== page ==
Last week, we told you that many major Wall Street firms were open to the idea of eliminating their ludicrous stock rating systems. In return, the companies -- such as Merrill Lynch(NYSE: MER), Citigroup's(NYSE: C) Salomon Smith Barney, Credit Suisse First Boston(NYSE: CSR), Morgan Stanley(NYSE: MWD), Goldman Sachs(NYSE: GS), and J.P. Morgan Chase(NYSE: JPM) -- would want an end to the various conflict-of-interest probes that have dogged the industry for months.

The beginning of the end came when New York Attorney General Eliot Spitzer obtained internal emails showing Merrill analysts praised certain stocks publicly while denigrating them privately. Spitzer forced a settlement, but other regulatory agencies are still conducting their own industry-wide investigations.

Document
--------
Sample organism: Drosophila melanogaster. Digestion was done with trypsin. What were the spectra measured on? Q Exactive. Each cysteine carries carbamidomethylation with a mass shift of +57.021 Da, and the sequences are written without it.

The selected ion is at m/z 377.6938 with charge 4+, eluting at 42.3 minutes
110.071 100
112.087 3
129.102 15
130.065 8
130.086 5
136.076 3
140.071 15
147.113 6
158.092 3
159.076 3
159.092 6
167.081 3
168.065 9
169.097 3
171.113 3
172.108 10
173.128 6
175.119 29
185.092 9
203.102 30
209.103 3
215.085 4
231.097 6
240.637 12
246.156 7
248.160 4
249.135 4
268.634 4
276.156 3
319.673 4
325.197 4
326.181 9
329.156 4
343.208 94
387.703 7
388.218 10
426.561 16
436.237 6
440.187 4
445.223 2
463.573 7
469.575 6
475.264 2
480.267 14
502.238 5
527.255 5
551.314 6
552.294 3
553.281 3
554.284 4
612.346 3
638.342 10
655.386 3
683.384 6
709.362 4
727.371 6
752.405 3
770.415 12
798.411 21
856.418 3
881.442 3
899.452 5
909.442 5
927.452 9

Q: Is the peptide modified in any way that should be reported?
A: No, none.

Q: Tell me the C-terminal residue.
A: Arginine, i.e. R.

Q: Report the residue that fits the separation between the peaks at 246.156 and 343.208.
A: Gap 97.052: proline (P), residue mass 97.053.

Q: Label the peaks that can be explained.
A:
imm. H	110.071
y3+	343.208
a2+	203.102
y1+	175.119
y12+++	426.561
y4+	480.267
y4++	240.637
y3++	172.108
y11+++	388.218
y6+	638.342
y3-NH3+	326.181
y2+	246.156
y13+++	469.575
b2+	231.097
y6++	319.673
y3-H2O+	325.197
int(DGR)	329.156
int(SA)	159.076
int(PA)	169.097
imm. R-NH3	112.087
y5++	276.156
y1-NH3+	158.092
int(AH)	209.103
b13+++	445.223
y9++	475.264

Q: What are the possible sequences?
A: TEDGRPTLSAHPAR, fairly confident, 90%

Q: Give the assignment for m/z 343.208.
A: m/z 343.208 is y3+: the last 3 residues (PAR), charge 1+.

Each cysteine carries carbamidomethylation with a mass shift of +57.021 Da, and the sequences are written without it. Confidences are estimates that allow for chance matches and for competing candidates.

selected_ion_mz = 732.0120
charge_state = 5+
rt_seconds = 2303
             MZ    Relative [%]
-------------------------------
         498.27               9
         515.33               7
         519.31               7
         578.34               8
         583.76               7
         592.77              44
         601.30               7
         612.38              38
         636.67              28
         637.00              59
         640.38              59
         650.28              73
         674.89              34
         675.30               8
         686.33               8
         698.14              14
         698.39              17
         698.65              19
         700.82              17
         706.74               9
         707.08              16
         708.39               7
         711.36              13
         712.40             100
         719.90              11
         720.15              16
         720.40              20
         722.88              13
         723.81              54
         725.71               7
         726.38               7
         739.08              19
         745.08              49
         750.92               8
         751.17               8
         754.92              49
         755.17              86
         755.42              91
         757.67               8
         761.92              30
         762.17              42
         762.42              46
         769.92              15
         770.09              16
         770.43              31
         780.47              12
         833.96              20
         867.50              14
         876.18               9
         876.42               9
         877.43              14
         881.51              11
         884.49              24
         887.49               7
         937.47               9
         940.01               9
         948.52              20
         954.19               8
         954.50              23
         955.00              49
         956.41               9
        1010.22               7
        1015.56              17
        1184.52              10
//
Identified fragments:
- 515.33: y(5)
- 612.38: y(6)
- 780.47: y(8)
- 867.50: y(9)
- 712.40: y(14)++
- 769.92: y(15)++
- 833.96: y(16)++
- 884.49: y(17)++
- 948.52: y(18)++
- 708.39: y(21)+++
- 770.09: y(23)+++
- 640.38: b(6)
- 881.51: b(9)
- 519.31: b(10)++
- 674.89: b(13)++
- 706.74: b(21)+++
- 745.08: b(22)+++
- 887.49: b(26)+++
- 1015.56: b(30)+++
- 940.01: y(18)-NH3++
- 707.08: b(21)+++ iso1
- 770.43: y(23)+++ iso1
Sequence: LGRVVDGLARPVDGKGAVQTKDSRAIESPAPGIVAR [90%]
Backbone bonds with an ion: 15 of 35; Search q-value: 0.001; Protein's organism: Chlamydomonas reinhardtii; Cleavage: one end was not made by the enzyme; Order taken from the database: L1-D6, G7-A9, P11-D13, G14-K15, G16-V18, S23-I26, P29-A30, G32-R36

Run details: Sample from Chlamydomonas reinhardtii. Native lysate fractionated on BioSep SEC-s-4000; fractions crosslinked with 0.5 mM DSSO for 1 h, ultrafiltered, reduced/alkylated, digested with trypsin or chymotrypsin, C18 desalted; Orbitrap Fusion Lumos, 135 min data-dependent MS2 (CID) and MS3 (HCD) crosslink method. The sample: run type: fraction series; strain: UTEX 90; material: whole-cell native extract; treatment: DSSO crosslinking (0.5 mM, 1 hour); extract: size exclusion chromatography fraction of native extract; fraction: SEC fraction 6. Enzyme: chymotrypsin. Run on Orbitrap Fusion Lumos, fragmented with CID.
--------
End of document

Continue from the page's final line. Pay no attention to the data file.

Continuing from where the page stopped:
If stock ratings disappear, what's the alternative? One suggestion, proposed by Spitzer, calls for the creation of a research consortium from which all firms could draw. But The Washington Postsays the idea has been met by "strong objections," especially from companies that would have to contribute funding even though they'd have little need for the group's research.

As the various parties continue to negotiate at SEC headquarters in New York, the most likely solution, at this point, would have the firms buy research from independent companies, which they could then distribute to clients as they wished. That would not only eliminate conflicts of interest, but also likely raise the level of research available, since only the best analysts would survive in the long run.

No matter which solution is finally agreed upon, the Post says each brokerage would likely retain its own in-house research team -- if only to advise the investment-banking department. Whatever happens, we'll be happy to say goodbye to the world of "buy," "sell," and "hold," along with the conflicts of interest it generates.